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Rates - don't touch 'em

Peter Switzer
27 November 2009
While the Americans tuck into their Thanksgiving turkeys, I hope the board members of the Reserve Bank take a lead from the significance of the timing and the investment figures we saw here yesterday to make sure they don’t act like turkeys next Tuesday by raising interest rates again.

Given what’s happening here in our miracle or lucky economy with its very best friend economic partner — China — there is no reason why the RBA should push our luck by giving us another interest rate rise as a pre-Christmas reminder that they’re watching us!

Remember the private sector

Sure, the overall economic data is good and both business and consumer confidence are heading in the right direction, but the private sector is not as healthy and bullish in real terms and that’s why we need a rate rise break in December.

On my final SWITZER show on Sky News Business Channel for the year I asked Shane Oliver, the chief economist at AMP Capital Investors, if he thought the RBA should raise rates in December. He gave it the thumbs down.

He thinks there would be no harm in letting up on the rate rising, and points out that we are much more sensitive about rate rises nowadays compared to 10 to 20 years ago.

It was once thought it could be over a year before a rate rise had an impact. And then it was argued that it takes around six months. However, Oliver says the media coverage, which he thinks is excessive, and the size of debt we carry has reduced the time between a rate rise and us feeling the pain in the hip pocket.

Data overview

This week, we saw construction figures rise by 2.2 per cent in the September quarter to a record high, but public sector construction rose by 17.6 per cent while there was a three per cent fall in activity by the private sector. Then we saw new business investment fall by 3.9 per cent in the September quarter, which was only the second fall in the past two years. However, investment slumped by a record 13.4 per cent in the manufacturing sector. That’s huge! On the good side, mining investment rose by three per cent, but things look really grim in the manufacturing area.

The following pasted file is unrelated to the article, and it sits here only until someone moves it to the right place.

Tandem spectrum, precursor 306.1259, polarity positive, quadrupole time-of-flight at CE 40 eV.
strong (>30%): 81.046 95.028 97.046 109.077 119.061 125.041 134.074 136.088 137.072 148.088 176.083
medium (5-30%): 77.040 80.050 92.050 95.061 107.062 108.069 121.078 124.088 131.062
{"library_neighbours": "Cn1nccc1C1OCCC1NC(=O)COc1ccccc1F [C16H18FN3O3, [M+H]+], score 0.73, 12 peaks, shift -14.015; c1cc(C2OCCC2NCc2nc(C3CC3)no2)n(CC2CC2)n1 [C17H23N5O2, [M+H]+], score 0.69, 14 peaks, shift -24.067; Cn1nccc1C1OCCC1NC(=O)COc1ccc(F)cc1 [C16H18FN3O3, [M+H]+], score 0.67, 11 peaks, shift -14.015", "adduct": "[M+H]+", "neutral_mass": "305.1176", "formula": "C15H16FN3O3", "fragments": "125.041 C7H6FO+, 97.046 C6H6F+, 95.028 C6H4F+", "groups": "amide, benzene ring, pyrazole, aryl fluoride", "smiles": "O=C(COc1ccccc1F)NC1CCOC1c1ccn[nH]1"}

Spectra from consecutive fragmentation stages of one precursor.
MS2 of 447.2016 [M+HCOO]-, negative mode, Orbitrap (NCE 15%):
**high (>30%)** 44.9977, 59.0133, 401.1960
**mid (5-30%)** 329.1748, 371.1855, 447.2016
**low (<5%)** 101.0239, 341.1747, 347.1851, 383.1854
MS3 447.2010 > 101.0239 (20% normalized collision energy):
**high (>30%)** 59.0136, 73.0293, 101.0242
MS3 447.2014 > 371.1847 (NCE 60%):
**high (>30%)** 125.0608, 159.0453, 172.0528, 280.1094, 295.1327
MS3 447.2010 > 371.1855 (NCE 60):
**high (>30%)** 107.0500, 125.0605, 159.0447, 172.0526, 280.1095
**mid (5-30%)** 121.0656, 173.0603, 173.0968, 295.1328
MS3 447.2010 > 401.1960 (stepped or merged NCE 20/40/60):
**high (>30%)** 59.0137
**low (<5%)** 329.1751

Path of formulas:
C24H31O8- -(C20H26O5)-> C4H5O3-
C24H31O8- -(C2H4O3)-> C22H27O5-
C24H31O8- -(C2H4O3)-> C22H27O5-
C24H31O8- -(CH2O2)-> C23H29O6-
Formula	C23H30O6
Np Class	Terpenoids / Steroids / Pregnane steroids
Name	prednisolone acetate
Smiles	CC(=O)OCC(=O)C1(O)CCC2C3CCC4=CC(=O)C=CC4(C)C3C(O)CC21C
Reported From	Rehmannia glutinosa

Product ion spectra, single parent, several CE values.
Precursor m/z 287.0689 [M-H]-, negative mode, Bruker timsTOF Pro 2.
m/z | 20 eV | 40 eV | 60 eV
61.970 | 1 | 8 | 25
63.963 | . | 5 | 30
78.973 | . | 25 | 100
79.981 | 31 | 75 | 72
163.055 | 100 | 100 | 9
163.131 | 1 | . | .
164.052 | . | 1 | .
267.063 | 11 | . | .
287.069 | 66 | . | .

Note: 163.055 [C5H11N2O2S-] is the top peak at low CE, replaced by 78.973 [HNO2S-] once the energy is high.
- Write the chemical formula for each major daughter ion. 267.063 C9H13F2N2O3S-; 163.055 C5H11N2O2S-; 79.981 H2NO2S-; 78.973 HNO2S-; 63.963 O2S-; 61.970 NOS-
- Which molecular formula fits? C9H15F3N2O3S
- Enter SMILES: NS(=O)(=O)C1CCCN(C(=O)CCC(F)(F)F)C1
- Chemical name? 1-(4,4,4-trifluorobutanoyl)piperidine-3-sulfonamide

And remember, consumer confidence fell for the first time in six months in November in response to higher interest rates. That was the assessment of Craig James from CommSec.

Let me be clear, I am not turning negative on the Aussie economy but we have to be careful we don’t bake the golden chook or turkey. I reckon a key economic threat to us — the US economy — is lessening.

The Yanks wrapped up its pre-Thanksgiving trade with the S&P 500 hitting a new 13-month closing high, ending up 0.5 per cent to finish at 1,111. And it was economic good news that helped the market defy gravity.

Personal spending was up and better than expected, while consumer sentiment kept rising. Importantly, the weekly jobless claims dropped into the zone that augurs well for unemployment and new home sales rose by a big 6.2 per cent, which is the highest level for a year.

Remember, home prices have also been rising and anything that shows a stronger housing sector helps US banks and this underpins an improving US economy.

However, the durable goods reading did drop which sustains the fear and loathing drama.

Up since 6 March
Since 6 March, the local stock market has put on around 50 per cent. The US has come out of recession. China has defied the doomsday merchants to head towards double-digit economic growth. And the Australian economy has emerged as the strongest western economy in the world.

The federal stimulus that was bagged as excessive and only likely to boost saving has worked and the outlook is so good for next year that the Reserve Bank has started raising interest rates, though I hope they give us a break in December, especially after looking at those business investment figures.

Let’s hope good sense on interest rates can outweigh the heightened supply of testosterone to the Reserve Bank Board at the moment, and consequently they don’t touch rates on the first Tuesday in December. 

 

Important information:This content has been prepared without taking account of the objectives, financial situation or needs of any particular individual. It does not constitute formal advice. For this reason, any individual should, before acting, consider the appropriateness of the information, having regard to the individual’s objectives, financial situation and needs and, if necessary, seek appropriate professional advice.

 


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